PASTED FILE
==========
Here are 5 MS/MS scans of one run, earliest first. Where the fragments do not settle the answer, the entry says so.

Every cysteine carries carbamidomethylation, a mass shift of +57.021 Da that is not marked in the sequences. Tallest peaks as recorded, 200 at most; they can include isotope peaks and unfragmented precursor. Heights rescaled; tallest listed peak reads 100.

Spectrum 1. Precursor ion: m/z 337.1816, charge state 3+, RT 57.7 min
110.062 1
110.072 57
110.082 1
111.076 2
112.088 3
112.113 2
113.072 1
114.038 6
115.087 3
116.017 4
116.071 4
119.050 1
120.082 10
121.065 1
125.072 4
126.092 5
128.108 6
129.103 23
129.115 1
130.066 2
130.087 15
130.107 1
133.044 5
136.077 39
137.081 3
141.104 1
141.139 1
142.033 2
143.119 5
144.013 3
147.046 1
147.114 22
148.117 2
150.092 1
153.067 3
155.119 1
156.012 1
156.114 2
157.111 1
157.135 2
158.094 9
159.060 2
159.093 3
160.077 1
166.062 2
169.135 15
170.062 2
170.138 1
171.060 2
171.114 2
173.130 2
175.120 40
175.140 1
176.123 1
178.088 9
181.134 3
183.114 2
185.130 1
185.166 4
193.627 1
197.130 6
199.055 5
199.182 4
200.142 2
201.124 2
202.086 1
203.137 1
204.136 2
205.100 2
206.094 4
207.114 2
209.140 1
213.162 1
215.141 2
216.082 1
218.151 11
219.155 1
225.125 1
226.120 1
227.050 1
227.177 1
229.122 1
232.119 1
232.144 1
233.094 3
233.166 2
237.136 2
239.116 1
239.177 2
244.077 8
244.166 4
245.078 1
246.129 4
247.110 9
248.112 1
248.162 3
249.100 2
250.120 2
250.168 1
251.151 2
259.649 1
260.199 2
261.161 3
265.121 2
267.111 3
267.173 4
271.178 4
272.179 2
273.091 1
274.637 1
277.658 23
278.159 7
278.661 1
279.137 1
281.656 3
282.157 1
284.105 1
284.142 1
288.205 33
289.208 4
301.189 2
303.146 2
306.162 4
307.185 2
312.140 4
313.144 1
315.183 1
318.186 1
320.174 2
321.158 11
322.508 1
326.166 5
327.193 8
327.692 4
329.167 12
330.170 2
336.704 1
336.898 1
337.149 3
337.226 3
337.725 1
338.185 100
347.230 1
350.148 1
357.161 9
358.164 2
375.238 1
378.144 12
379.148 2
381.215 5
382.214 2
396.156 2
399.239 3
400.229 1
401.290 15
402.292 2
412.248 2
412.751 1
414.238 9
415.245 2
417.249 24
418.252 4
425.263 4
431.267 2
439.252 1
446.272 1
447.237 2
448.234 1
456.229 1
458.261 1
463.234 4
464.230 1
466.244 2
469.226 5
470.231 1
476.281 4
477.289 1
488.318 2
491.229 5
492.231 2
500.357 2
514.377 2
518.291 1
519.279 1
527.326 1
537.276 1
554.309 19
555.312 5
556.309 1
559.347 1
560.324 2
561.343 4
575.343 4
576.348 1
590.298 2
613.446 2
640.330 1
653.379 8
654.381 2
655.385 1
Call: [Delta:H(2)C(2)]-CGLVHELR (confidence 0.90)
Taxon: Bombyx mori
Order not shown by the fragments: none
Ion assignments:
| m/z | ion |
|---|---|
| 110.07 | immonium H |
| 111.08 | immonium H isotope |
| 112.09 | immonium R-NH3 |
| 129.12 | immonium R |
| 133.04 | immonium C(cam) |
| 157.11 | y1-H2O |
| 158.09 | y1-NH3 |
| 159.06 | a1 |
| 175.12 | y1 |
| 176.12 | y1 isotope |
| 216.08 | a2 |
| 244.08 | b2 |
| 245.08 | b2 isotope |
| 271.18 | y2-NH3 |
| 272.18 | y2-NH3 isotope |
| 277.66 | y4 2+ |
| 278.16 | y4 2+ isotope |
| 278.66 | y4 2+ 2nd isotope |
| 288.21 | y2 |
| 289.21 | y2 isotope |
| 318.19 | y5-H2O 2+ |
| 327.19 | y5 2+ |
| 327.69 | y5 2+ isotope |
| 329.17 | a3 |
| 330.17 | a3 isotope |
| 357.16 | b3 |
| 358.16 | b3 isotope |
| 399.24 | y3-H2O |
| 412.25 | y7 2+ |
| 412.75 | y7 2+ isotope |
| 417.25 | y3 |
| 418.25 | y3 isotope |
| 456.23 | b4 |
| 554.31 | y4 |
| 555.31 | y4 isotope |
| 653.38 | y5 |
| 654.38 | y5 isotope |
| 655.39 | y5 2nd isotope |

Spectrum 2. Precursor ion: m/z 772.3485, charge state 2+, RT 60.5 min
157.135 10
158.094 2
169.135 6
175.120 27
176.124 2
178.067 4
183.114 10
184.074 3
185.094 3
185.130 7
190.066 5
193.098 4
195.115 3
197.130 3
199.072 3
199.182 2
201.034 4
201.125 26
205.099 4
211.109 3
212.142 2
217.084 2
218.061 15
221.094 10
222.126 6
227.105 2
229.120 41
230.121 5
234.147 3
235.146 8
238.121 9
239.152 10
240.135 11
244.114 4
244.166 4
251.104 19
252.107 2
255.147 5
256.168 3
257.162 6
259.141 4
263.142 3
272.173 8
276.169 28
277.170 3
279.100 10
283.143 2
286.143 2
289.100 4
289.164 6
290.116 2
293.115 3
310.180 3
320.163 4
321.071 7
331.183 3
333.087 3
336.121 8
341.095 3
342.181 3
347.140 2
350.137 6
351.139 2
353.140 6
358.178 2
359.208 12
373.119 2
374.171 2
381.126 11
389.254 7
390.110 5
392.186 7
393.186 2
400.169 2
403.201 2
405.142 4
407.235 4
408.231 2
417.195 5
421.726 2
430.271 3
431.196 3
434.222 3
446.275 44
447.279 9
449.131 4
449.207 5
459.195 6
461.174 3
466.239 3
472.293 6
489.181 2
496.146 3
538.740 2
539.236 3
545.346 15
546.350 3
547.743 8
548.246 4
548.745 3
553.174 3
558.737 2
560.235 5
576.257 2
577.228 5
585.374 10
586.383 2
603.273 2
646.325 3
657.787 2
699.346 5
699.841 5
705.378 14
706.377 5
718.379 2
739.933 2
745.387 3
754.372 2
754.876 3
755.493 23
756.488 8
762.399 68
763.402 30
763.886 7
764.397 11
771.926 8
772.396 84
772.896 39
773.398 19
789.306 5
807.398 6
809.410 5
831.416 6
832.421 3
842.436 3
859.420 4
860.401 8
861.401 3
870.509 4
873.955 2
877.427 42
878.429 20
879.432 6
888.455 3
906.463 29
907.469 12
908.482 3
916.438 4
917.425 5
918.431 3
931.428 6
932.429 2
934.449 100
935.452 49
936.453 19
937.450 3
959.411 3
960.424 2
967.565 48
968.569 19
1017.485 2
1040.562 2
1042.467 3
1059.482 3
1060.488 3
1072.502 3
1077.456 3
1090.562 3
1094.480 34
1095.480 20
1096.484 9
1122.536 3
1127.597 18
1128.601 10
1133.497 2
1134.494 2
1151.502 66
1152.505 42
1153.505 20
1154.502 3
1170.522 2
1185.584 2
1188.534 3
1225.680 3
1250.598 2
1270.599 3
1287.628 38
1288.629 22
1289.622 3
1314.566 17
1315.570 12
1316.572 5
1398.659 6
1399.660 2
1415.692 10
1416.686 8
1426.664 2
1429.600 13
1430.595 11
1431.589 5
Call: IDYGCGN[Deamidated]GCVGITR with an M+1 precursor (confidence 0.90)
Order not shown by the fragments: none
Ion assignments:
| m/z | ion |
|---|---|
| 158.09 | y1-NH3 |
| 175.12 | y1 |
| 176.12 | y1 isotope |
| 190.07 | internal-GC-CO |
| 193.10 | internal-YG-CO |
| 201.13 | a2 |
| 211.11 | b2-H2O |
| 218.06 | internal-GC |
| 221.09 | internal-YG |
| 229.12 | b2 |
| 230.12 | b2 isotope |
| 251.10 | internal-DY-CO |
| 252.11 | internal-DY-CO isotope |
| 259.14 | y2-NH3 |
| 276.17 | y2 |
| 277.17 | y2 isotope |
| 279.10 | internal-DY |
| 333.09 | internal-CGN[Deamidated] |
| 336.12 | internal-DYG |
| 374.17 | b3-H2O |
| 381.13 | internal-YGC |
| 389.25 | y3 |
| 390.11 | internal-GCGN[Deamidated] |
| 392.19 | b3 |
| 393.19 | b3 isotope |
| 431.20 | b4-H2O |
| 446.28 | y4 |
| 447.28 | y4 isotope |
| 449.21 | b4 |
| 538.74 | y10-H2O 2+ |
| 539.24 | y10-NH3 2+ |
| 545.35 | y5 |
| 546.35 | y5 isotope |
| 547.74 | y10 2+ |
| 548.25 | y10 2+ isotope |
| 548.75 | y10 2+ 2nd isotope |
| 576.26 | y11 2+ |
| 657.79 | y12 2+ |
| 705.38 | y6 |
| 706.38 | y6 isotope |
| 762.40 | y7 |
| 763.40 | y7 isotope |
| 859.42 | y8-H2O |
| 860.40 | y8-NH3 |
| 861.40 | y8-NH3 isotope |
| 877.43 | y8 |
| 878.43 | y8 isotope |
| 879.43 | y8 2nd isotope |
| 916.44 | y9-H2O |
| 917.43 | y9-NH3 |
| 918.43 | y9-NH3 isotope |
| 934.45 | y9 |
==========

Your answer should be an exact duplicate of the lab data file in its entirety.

Here are 5 MS/MS scans of one run, earliest first. Where the fragments do not settle the answer, the entry says so.

Every cysteine carries carbamidomethylation, a mass shift of +57.021 Da that is not marked in the sequences. Tallest peaks as recorded, 200 at most; they can include isotope peaks and unfragmented precursor. Heights rescaled; tallest listed peak reads 100.

Spectrum 1. Precursor ion: m/z 337.1816, charge state 3+, RT 57.7 min
110.062 1
110.072 57
110.082 1
111.076 2
112.088 3
112.113 2
113.072 1
114.038 6
115.087 3
116.017 4
116.071 4
119.050 1
120.082 10
121.065 1
125.072 4
126.092 5
128.108 6
129.103 23
129.115 1
130.066 2
130.087 15
130.107 1
133.044 5
136.077 39
137.081 3
141.104 1
141.139 1
142.033 2
143.119 5
144.013 3
147.046 1
147.114 22
148.117 2
150.092 1
153.067 3
155.119 1
156.012 1
156.114 2
157.111 1
157.135 2
158.094 9
159.060 2
159.093 3
160.077 1
166.062 2
169.135 15
170.062 2
170.138 1
171.060 2
171.114 2
173.130 2
175.120 40
175.140 1
176.123 1
178.088 9
181.134 3
183.114 2
185.130 1
185.166 4
193.627 1
197.130 6
199.055 5
199.182 4
200.142 2
201.124 2
202.086 1
203.137 1
204.136 2
205.100 2
206.094 4
207.114 2
209.140 1
213.162 1
215.141 2
216.082 1
218.151 11
219.155 1
225.125 1
226.120 1
227.050 1
227.177 1
229.122 1
232.119 1
232.144 1
233.094 3
233.166 2
237.136 2
239.116 1
239.177 2
244.077 8
244.166 4
245.078 1
246.129 4
247.110 9
248.112 1
248.162 3
249.100 2
250.120 2
250.168 1
251.151 2
259.649 1
260.199 2
261.161 3
265.121 2
267.111 3
267.173 4
271.178 4
272.179 2
273.091 1
274.637 1
277.658 23
278.159 7
278.661 1
279.137 1
281.656 3
282.157 1
284.105 1
284.142 1
288.205 33
289.208 4
301.189 2
303.146 2
306.162 4
307.185 2
312.140 4
313.144 1
315.183 1
318.186 1
320.174 2
321.158 11
322.508 1
326.166 5
327.193 8
327.692 4
329.167 12
330.170 2
336.704 1
336.898 1
337.149 3
337.226 3
337.725 1
338.185 100
347.230 1
350.148 1
357.161 9
358.164 2
375.238 1
378.144 12
379.148 2
381.215 5
382.214 2
396.156 2
399.239 3
400.229 1
401.290 15
402.292 2
412.248 2
412.751 1
414.238 9
415.245 2
417.249 24
418.252 4
425.263 4
431.267 2
439.252 1
446.272 1
447.237 2
448.234 1
456.229 1
458.261 1
463.234 4
464.230 1
466.244 2
469.226 5
470.231 1
476.281 4
477.289 1
488.318 2
491.229 5
492.231 2
500.357 2
514.377 2
518.291 1
519.279 1
527.326 1
537.276 1
554.309 19
555.312 5
556.309 1
559.347 1
560.324 2
561.343 4
575.343 4
576.348 1
590.298 2
613.446 2
640.330 1
653.379 8
654.381 2
655.385 1
Call: [Delta:H(2)C(2)]-CGLVHELR (confidence 0.90)
Taxon: Bombyx mori
Order not shown by the fragments: none
Ion assignments:
| m/z | ion |
|---|---|
| 110.07 | immonium H |
| 111.08 | immonium H isotope |
| 112.09 | immonium R-NH3 |
| 129.12 | immonium R |
| 133.04 | immonium C(cam) |
| 157.11 | y1-H2O |
| 158.09 | y1-NH3 |
| 159.06 | a1 |
| 175.12 | y1 |
| 176.12 | y1 isotope |
| 216.08 | a2 |
| 244.08 | b2 |
| 245.08 | b2 isotope |
| 271.18 | y2-NH3 |
| 272.18 | y2-NH3 isotope |
| 277.66 | y4 2+ |
| 278.16 | y4 2+ isotope |
| 278.66 | y4 2+ 2nd isotope |
| 288.21 | y2 |
| 289.21 | y2 isotope |
| 318.19 | y5-H2O 2+ |
| 327.19 | y5 2+ |
| 327.69 | y5 2+ isotope |
| 329.17 | a3 |
| 330.17 | a3 isotope |
| 357.16 | b3 |
| 358.16 | b3 isotope |
| 399.24 | y3-H2O |
| 412.25 | y7 2+ |
| 412.75 | y7 2+ isotope |
| 417.25 | y3 |
| 418.25 | y3 isotope |
| 456.23 | b4 |
| 554.31 | y4 |
| 555.31 | y4 isotope |
| 653.38 | y5 |
| 654.38 | y5 isotope |
| 655.39 | y5 2nd isotope |

Spectrum 2. Precursor ion: m/z 772.3485, charge state 2+, RT 60.5 min
157.135 10
158.094 2
169.135 6
175.120 27
176.124 2
178.067 4
183.114 10
184.074 3
185.094 3
185.130 7
190.066 5
193.098 4
195.115 3
197.130 3
199.072 3
199.182 2
201.034 4
201.125 26
205.099 4
211.109 3
212.142 2
217.084 2
218.061 15
221.094 10
222.126 6
227.105 2
229.120 41
230.121 5
234.147 3
235.146 8
238.121 9
239.152 10
240.135 11
244.114 4
244.166 4
251.104 19
252.107 2
255.147 5
256.168 3
257.162 6
259.141 4
263.142 3
272.173 8
276.169 28
277.170 3
279.100 10
283.143 2
286.143 2
289.100 4
289.164 6
290.116 2
293.115 3
310.180 3
320.163 4
321.071 7
331.183 3
333.087 3
336.121 8
341.095 3
342.181 3
347.140 2
350.137 6
351.139 2
353.140 6
358.178 2
359.208 12
373.119 2
374.171 2
381.126 11
389.254 7
390.110 5
392.186 7
393.186 2
400.169 2
403.201 2
405.142 4
407.235 4
408.231 2
417.195 5
421.726 2
430.271 3
431.196 3
434.222 3
446.275 44
447.279 9
449.131 4
449.207 5
459.195 6
461.174 3
466.239 3
472.293 6
489.181 2
496.146 3
538.740 2
539.236 3
545.346 15
546.350 3
547.743 8
548.246 4
548.745 3
553.174 3
558.737 2
560.235 5
576.257 2
577.228 5
585.374 10
586.383 2
603.273 2
646.325 3
657.787 2
699.346 5
699.841 5
705.378 14
706.377 5
718.379 2
739.933 2
745.387 3
754.372 2
754.876 3
755.493 23
756.488 8
762.399 68
763.402 30
763.886 7
764.397 11
771.926 8
772.396 84
772.896 39
773.398 19
789.306 5
807.398 6
809.410 5
831.416 6
832.421 3
842.436 3
859.420 4
860.401 8
861.401 3
870.509 4
873.955 2
877.427 42
878.429 20
879.432 6
888.455 3
906.463 29
907.469 12
908.482 3
916.438 4
917.425 5
918.431 3
931.428 6
932.429 2
934.449 100
935.452 49
936.453 19
937.450 3
959.411 3
960.424 2
967.565 48
968.569 19
1017.485 2
1040.562 2
1042.467 3
1059.482 3
1060.488 3
1072.502 3
1077.456 3
1090.562 3
1094.480 34
1095.480 20
1096.484 9
1122.536 3
1127.597 18
1128.601 10
1133.497 2
1134.494 2
1151.502 66
1152.505 42
1153.505 20
1154.502 3
1170.522 2
1185.584 2
1188.534 3
1225.680 3
1250.598 2
1270.599 3
1287.628 38
1288.629 22
1289.622 3
1314.566 17
1315.570 12
1316.572 5
1398.659 6
1399.660 2
1415.692 10
1416.686 8
1426.664 2
1429.600 13
1430.595 11
1431.589 5
Call: IDYGCGN[Deamidated]GCVGITR with an M+1 precursor (confidence 0.90)
Order not shown by the fragments: none
Ion assignments:
| m/z | ion |
|---|---|
| 158.09 | y1-NH3 |
| 175.12 | y1 |
| 176.12 | y1 isotope |
| 190.07 | internal-GC-CO |
| 193.10 | internal-YG-CO |
| 201.13 | a2 |
| 211.11 | b2-H2O |
| 218.06 | internal-GC |
| 221.09 | internal-YG |
| 229.12 | b2 |
| 230.12 | b2 isotope |
| 251.10 | internal-DY-CO |
| 252.11 | internal-DY-CO isotope |
| 259.14 | y2-NH3 |
| 276.17 | y2 |
| 277.17 | y2 isotope |
| 279.10 | internal-DY |
| 333.09 | internal-CGN[Deamidated] |
| 336.12 | internal-DYG |
| 374.17 | b3-H2O |
| 381.13 | internal-YGC |
| 389.25 | y3 |
| 390.11 | internal-GCGN[Deamidated] |
| 392.19 | b3 |
| 393.19 | b3 isotope |
| 431.20 | b4-H2O |
| 446.28 | y4 |
| 447.28 | y4 isotope |
| 449.21 | b4 |
| 538.74 | y10-H2O 2+ |
| 539.24 | y10-NH3 2+ |
| 545.35 | y5 |
| 546.35 | y5 isotope |
| 547.74 | y10 2+ |
| 548.25 | y10 2+ isotope |
| 548.75 | y10 2+ 2nd isotope |
| 576.26 | y11 2+ |
| 657.79 | y12 2+ |
| 705.38 | y6 |
| 706.38 | y6 isotope |
| 762.40 | y7 |
| 763.40 | y7 isotope |
| 859.42 | y8-H2O |
| 860.40 | y8-NH3 |
| 861.40 | y8-NH3 isotope |
| 877.43 | y8 |
| 878.43 | y8 isotope |
| 879.43 | y8 2nd isotope |
| 916.44 | y9-H2O |
| 917.43 | y9-NH3 |
| 918.43 | y9-NH3 isotope |
| 934.45 | y9 |